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Not all sunscreen is created equal

CTCA

blog sunscreen chemicals

Skin cancer is the number one cancer in the United States, but also one of the most preventable if you apply sunscreen before heading out into the sunshine each day. Before throwing a bottle into your grocery cart, consider the different options available.

There are two types of sunscreen: physical and chemical. Both types protect your skin from the sun, but they do so in different ways. A physical sunscreen works much like a shield by blocking the sun’s rays from your skin. Chemical sunscreens work as a sponge, by absorbing the sun’s rays, and in some instances they contain chemical filters that also scatter the sunlight.

Chemical sunscreen

Chemical sunscreen is the most common type of sunscreen. It contains a range of ingredients such as oxybenzone and homosalate that, when combined, protect your skin against UVA and UVB rays. And while protection from the sun is always better than no protection, some of the ingredients in chemical sunscreens are considered endocrine disruptors. This means they can interfere with the body’s hormones, and produce free radicals when they come into contact with the skin. Most people use chemical sunscreens because they’re easier to apply and provide broad-spectrum protection.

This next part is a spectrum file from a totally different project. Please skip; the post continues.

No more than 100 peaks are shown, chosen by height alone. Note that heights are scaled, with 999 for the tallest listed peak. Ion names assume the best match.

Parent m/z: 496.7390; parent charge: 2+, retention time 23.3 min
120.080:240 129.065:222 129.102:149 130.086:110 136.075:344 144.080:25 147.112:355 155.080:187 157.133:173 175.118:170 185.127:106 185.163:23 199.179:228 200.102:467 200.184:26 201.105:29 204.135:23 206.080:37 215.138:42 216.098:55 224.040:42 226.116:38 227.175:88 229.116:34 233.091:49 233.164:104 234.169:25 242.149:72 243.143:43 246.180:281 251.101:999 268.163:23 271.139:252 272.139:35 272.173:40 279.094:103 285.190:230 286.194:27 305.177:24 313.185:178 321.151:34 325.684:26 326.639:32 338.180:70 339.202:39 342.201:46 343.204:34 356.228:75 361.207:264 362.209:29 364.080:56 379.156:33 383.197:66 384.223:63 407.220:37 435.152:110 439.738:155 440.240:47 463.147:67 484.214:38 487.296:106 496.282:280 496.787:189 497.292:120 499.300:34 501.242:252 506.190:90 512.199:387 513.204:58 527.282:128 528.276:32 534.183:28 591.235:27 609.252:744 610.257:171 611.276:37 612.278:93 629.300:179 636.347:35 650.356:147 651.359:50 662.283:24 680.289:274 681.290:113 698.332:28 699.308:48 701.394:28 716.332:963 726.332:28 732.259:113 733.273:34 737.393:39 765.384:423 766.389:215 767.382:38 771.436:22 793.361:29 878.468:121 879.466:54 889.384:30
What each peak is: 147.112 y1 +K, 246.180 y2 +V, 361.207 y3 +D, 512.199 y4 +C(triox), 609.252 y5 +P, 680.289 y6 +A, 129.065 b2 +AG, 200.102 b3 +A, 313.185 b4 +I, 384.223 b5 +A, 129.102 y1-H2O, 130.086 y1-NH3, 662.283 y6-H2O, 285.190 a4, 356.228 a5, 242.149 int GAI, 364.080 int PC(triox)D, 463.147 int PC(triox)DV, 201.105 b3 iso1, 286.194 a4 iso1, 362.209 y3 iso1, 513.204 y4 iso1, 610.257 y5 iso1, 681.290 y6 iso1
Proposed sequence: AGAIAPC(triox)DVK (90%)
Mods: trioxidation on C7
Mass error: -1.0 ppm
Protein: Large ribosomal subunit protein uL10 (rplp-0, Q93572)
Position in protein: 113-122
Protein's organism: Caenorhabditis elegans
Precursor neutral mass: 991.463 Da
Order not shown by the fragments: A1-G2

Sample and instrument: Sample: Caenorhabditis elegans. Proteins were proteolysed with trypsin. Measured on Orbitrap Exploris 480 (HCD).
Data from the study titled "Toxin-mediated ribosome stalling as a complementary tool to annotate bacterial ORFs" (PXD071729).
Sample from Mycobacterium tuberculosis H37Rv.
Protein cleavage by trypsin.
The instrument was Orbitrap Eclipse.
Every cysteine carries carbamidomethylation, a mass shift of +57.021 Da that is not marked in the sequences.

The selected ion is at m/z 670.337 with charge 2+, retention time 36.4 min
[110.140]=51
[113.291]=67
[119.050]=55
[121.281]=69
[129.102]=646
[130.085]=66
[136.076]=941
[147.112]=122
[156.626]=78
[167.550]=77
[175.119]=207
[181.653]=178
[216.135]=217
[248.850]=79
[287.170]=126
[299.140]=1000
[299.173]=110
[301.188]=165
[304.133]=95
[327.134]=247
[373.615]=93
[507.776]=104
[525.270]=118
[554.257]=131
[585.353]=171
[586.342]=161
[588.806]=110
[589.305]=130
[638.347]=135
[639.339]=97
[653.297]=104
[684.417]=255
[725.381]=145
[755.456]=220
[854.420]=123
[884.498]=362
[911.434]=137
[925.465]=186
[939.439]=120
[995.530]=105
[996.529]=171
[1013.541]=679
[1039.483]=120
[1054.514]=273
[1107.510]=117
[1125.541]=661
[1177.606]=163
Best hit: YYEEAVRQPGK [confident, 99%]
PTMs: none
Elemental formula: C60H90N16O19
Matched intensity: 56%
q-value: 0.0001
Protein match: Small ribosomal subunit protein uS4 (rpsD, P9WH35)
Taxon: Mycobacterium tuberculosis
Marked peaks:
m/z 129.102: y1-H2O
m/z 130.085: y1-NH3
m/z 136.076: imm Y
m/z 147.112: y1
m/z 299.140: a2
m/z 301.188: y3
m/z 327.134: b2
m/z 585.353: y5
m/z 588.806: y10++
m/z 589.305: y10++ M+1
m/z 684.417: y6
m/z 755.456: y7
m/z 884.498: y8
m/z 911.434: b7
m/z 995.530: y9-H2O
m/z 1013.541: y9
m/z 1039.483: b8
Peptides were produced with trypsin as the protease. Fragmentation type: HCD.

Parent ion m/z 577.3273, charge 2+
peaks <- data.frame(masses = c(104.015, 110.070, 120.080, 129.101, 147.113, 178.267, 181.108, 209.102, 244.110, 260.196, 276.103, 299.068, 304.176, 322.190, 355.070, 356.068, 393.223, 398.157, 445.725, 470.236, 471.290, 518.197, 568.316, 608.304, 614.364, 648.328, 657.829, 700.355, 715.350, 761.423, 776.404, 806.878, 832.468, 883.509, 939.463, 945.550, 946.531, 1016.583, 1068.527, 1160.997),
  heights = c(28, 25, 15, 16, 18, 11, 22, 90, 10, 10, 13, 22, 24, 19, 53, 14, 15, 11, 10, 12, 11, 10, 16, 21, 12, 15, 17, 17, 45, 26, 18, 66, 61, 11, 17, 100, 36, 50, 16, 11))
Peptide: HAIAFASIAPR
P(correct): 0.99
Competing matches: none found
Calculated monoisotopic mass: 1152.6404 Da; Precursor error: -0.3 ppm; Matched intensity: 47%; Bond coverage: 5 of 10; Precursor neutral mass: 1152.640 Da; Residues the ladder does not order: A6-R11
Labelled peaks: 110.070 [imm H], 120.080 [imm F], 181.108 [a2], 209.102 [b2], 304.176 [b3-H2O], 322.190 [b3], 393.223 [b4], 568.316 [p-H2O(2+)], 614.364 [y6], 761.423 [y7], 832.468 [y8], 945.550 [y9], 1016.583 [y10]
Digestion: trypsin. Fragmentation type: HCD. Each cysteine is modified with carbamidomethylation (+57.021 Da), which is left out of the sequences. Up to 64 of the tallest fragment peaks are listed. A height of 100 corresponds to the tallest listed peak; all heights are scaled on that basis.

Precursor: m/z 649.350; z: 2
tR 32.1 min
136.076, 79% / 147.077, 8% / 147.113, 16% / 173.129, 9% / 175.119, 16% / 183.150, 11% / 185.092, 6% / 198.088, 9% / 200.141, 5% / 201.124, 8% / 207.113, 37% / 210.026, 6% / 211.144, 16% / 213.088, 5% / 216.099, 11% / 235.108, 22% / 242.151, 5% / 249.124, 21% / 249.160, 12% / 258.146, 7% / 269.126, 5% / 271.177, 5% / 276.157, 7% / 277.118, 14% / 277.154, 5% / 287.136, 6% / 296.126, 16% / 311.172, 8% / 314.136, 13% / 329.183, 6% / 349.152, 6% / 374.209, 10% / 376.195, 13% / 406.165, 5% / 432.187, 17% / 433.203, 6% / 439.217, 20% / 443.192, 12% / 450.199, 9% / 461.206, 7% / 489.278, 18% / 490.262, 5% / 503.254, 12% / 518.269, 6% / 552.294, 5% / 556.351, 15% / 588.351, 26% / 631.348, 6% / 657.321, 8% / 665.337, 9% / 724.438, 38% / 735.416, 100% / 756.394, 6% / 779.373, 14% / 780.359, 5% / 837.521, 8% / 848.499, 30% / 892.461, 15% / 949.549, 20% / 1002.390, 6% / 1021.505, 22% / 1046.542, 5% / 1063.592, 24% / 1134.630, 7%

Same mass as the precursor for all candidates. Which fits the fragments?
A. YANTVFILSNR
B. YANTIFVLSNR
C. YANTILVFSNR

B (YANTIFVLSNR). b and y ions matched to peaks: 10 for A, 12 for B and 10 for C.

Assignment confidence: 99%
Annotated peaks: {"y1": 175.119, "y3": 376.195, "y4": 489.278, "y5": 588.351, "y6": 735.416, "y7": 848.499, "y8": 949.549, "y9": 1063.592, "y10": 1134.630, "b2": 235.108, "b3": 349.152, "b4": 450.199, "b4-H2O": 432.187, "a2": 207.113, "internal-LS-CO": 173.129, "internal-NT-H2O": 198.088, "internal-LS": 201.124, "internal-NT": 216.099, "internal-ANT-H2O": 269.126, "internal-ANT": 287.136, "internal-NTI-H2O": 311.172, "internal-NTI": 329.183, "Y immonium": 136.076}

Physical sunscreen

Physical sunscreen uses minerals, not chemicals to protect against the sun – either zinc oxide or titanium oxide. These two types of minerals physically block UVA and UVB rays. Once applied correctly, physical sunscreen provides immediate protection. It is recommended that people with sensitive skin use physical sunscreen, as the ingredients are natural. Physical sunscreen often leaves a white tint on the skin and has a thicker consistency than chemical sunscreen. 

Although experts recommend using physical sunscreen for sun protection, the most effective type of sunscreen is one that you will use correctly.

Whatever type of sunscreen you choose, look on the label for broad-spectrum protection and choose an SPF of 30 or higher to protect your skin from the sun’s harmful UVA and UVB rays. Always remember to reapply often for the best protection.

Learn more about smart sunscreen use.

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